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This year's guide to stupid golf gifts for your loved one

By Tim McDonald, Contributor

For whatever reasons, golf is a game that attracts people who will buy almost anything if they think it will help their game. It usually doesn't. By the same token, golf is a game that attracts stupid gifts.

Sweet spot finder
The 'Sweet spot finder' shows again that it's legal to take a sucker's money.
Sweet spot finderpop up

Yes, it is the holiday season, and once again we bring to you some of the world's stupidest golf gifts, from some of the lamest manufacturers and some of the most well-known. In no particular order, here they are:

•Anything golf-related made in China. With a little nudge from the U.S., the Chinese government has finally started to crack down on all the counterfeit golf equipment coming out of China. Not that the Chinese government is taking it overly seriously: No one has been arrested and the counterfeiters are simply moving out of areas like Bejing and going underground. So if you get a sleeve of Pro V1 golf balls for Christmas, make sure there isn't anything saying it's the Year of the Cheaply made Counterfeit Product.

•From Sharper Image, the "Sweet Spot Finder." It looks like a harness that fits over a pencil sharpener. It spins the ball to "determine its variance mass and optimal spin axis." When they try to confuse you right off the bat, you know it's trouble. You drop the ball in for 20 seconds and insert the included pen in the hole to mark the sweet spot. Then you place the ball with the mark pointing back between your feet. Swing and you'll "hit the perfect sweet spot every time," the company says. "Perfectly legal." Yes, it's perfectly legal to take a sucker's money.

• The Wobbler. A golf ball that wobbles, from golfballs.com. "Bet your golfing partner that he can't sink that pressure putt ... switch his ball for the wobbler, and watch the look of amazement on his face when the ball refuses to go straight!" High hilarity. Actually, the funniest part will be when you try to switch your partner's golf ball.

• Pop-A-Putt. Insert this contraption in the hole and watch the "incredible shock" when your partner's putt comes popping out of the hole. Also from golfballs.com. This is for the incredibly easily amused.

• Fairwaycollections.com is selling its Golf Masters Instruction Academy, a photo of the Three Stooges, with the inscription "Turn your bogies into 'Boidies.'" Further indication golfers have little sense of humor.

• Golf toilet paper. Toilet paper with golf quotes and cartoon illustrations, from golfstuffcheaper.com. Funny quotes like the "world's crappiest golfer" and other stuff college frat boys wouldn't laugh at. Actually, golf toilet paper is one of the most common gifts, from a number of manufacturers. Not sure what this says about the anal-retentive qualities of the game. Golfstuffcheaper.com also has toilet-paper holders, toothbrush holders, and soap dishes.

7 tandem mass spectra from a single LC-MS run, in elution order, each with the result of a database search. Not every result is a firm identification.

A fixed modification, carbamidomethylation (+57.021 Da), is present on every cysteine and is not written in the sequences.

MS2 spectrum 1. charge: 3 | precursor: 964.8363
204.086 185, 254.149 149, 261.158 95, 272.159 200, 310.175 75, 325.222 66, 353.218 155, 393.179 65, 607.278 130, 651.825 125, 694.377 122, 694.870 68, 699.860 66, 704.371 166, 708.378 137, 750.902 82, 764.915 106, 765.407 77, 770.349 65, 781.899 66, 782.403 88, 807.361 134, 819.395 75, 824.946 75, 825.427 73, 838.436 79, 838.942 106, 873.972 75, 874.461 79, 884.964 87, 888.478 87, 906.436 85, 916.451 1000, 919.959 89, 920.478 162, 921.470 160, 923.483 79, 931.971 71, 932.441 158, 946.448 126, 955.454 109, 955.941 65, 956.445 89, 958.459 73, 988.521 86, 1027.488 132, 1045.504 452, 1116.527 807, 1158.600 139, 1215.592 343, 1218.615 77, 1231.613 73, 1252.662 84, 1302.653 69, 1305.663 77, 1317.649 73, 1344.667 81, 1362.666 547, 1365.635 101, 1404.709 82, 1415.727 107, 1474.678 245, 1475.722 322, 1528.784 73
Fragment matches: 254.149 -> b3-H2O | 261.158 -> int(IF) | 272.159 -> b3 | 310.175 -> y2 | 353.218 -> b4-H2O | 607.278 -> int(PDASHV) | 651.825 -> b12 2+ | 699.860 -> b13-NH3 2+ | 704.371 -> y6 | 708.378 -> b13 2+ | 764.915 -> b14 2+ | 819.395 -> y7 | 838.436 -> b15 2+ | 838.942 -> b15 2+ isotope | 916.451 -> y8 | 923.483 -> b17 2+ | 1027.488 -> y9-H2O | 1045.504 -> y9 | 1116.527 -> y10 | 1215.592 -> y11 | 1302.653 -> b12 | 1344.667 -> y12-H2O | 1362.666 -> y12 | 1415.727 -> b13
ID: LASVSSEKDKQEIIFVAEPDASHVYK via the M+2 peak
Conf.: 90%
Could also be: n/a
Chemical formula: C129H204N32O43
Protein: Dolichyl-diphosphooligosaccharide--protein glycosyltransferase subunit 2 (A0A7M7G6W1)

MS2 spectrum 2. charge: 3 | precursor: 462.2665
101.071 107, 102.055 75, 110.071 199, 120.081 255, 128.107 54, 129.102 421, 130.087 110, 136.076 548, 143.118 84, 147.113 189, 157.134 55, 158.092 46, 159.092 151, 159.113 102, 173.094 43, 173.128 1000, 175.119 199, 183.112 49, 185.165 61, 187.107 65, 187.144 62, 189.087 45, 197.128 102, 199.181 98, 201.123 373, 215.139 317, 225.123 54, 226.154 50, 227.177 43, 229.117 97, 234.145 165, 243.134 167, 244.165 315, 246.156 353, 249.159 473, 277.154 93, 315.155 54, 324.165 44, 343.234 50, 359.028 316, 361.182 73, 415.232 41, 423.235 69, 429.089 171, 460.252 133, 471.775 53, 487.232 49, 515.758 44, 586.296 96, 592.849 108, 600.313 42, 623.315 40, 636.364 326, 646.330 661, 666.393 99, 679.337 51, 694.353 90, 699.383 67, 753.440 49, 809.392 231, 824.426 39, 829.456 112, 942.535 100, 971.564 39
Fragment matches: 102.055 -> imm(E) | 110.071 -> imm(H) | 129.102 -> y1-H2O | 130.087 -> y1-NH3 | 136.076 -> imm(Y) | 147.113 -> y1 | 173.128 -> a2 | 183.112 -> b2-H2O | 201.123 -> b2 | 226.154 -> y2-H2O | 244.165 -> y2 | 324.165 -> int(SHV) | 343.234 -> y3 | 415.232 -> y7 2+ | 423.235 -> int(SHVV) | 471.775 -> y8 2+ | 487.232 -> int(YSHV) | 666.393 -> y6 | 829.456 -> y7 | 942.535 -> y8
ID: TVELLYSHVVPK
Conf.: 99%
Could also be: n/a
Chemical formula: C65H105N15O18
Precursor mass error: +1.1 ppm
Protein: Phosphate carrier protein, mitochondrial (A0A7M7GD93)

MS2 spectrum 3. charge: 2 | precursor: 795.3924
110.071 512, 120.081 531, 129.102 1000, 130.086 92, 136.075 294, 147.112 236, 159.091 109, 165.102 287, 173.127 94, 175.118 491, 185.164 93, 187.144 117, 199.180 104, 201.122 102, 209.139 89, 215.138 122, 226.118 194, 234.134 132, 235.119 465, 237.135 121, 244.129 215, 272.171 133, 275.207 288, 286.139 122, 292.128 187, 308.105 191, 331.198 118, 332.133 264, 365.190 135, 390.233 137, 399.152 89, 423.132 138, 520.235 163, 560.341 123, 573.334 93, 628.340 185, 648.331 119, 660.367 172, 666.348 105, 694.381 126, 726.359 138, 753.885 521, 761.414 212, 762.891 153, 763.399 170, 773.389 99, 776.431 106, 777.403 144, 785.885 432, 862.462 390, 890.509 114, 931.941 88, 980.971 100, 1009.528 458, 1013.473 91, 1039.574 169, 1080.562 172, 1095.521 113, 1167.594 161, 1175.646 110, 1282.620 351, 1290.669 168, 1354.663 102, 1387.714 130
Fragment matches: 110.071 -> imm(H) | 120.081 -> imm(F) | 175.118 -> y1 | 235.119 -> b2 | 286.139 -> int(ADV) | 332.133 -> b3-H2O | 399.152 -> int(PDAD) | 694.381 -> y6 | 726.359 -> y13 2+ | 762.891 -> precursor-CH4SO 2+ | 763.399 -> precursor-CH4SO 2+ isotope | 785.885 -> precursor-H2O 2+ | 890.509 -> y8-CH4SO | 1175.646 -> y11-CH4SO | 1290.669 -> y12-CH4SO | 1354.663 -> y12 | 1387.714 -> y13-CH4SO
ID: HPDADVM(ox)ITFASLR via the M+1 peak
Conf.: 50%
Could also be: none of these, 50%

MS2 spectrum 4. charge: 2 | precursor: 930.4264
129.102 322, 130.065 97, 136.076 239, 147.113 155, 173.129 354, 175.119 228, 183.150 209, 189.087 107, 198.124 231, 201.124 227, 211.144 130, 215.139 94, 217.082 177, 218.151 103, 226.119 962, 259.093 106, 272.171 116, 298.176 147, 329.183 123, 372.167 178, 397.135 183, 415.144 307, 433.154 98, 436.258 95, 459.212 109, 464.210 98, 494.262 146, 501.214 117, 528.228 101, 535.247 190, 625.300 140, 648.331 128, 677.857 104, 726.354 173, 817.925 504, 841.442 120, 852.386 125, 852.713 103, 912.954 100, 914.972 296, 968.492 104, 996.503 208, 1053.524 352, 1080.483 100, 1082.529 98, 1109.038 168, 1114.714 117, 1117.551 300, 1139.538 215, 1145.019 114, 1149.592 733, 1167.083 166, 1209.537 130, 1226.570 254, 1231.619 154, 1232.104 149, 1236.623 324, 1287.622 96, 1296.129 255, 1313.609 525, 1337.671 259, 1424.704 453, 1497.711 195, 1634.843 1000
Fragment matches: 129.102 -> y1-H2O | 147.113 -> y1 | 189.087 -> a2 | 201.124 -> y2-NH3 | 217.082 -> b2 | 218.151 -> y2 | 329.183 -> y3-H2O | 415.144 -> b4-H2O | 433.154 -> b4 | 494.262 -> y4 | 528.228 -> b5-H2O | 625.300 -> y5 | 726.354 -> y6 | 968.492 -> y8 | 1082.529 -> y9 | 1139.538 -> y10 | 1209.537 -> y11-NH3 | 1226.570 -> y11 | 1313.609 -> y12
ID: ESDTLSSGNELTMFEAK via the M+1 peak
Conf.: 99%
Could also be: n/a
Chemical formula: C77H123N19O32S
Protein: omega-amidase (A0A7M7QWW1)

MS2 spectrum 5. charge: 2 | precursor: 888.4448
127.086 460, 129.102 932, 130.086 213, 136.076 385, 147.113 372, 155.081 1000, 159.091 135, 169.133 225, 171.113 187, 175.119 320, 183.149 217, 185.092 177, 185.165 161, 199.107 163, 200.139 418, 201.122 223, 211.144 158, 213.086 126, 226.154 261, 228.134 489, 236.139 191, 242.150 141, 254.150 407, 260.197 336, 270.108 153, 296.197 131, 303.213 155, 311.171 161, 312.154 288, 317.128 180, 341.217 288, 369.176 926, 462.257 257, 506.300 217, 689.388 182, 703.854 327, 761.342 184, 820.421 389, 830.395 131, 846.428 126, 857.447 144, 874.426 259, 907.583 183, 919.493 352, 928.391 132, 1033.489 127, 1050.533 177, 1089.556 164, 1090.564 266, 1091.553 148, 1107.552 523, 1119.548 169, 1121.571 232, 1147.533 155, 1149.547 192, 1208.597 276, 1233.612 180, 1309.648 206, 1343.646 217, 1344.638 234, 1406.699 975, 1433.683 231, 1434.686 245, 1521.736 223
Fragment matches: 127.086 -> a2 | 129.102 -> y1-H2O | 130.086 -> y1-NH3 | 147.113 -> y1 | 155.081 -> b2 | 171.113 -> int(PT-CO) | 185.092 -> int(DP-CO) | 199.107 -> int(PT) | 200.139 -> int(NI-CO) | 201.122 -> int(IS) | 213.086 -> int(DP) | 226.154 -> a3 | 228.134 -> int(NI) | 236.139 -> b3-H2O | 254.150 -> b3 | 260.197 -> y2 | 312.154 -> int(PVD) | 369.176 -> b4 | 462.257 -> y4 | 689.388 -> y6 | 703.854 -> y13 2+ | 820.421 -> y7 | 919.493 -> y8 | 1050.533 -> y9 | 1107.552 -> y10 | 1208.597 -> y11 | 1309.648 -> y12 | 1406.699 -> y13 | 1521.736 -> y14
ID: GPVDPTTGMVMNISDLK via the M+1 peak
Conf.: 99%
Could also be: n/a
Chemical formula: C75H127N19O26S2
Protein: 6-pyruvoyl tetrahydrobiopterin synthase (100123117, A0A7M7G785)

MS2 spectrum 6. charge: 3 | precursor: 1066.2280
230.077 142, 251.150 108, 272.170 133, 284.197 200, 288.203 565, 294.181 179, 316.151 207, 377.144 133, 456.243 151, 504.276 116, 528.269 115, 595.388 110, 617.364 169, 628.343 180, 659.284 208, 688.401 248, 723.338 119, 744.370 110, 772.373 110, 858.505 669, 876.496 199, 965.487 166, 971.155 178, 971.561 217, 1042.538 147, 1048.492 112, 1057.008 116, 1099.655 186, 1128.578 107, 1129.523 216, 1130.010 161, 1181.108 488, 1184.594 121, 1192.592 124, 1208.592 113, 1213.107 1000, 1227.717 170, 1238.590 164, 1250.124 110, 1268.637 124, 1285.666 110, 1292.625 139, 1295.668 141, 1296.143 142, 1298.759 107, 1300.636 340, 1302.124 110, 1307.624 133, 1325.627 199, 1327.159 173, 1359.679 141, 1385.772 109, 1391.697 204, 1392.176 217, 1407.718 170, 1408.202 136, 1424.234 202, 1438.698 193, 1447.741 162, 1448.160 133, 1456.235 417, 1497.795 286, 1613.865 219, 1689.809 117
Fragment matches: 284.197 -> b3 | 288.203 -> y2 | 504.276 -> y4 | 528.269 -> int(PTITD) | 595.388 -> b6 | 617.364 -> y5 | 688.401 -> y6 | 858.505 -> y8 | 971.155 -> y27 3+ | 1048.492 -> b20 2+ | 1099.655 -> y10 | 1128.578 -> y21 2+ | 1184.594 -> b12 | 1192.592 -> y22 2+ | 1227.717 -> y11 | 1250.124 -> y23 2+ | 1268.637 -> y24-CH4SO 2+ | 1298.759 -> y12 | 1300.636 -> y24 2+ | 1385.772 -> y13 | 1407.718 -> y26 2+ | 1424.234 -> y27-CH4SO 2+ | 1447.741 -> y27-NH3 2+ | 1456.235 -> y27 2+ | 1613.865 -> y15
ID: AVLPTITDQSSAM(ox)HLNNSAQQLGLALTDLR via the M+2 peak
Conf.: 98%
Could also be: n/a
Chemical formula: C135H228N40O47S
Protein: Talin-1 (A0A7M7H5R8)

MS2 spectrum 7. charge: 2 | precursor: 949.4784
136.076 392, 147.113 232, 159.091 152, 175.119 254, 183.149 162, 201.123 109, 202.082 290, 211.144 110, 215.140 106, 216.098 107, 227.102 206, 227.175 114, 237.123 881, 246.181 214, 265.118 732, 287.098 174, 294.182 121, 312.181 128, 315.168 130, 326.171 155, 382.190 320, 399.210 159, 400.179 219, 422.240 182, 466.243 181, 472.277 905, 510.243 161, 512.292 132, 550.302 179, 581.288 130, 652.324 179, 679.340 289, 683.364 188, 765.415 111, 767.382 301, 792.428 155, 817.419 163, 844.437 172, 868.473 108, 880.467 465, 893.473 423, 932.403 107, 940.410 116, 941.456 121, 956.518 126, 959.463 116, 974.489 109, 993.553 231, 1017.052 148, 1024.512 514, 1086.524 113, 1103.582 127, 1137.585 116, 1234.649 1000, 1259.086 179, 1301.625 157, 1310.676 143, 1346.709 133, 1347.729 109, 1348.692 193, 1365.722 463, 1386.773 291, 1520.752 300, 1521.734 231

• Naked lady tees, from golfun.com. They also have golf tee mailboxes, fuzzy covers, bogey sprays and hilarious golf gags (a plaque that says, "I found a wood that can lower my score. It's called a pencil." Most of their gags come with exclamation marks so you don't have to add your own when the joke falls completely flat, as it will with most adults.

• Golfcellar.com has the Santa golf tie for $23.95. Those caught wearing them will draw not laughs, but quiet, well-earned mockery. They also sell golf wind chimes.

• The Zen Golf Collection from golfinglyyours.com. This company offers the Yin-Yang rubbing stone "Every golfer who owns one of these hand-etched glass Tin-Yang rubbing stones experiences the good chi that it offers." Of course, "chi" is a Chinese noun that refers to pretentious and gullible Westerners.

• Personalized golf cartoons with your name on it, from cowboychuck.com. I believe Cowboy Chuck's cartoons are featured in the New Yorker, so this should be a hoot.

• From Sand Trap Gifts, the "Oops! Golf ball wacky sticker!" It simulates a golf ball crashing through a car window. Sand Trap also has the Body in the Bunker Mystery Puzzle (1,000 pieces), the Golf Voodoo Kit and the Slugg'm Chamois Golf Swing Weight. You would have to have monumentally bad taste to buy any of them.

• Golf-ball-finding glasses from Hammacher Schlemmer. They block out 90 percent of long wavelength light (dark colors such as greens or browns) and let in shorter wavelength light (like white and yellow). Developed in Canada by two nuclear engineers for $40. Fill in your own Canadian nuclear engineer joke.

Tim McDonaldTim McDonald, Contributor

Veteran golf writer Tim McDonald keeps one eye on the PGA Tour and another watching golf vacation hotspots and letting travelers in on the best place to vacation.

Reader Comments / Reviews Leave a comment
  • Check Go

    Bill D. wrote on: Dec 14, 2005

    I don't know about the Sharper Image Sweet Spot Finder. The picture you show is of the Check Go device that spins the ball so that it settles into its balance point at which time you insert a sharpie to mark its true equator. Perhaps I'm just a fool hacker, the second adjective certainly applies, but I started rolling my putts better with the balanced balls immediately and my drives are hitting more fairways as well. It's the best $25 I've spent on golf this year. I've noticed the tell tale equator line on many close up shots of putts televised in Tour events also, so I've got good company.
    Bill D.


    • RE: Check Go

      Terry V wrote on: Dec 20, 2005

      I started believing while watching long putts. If the ball is not struck correctly, the line takes off wobbling. Within ten feet, however, the line "straightens" itself out. The ball WANTS to rotate on that axis, so it only makes sense to start it there. Call me stupid, but you can't have my Check-Go!!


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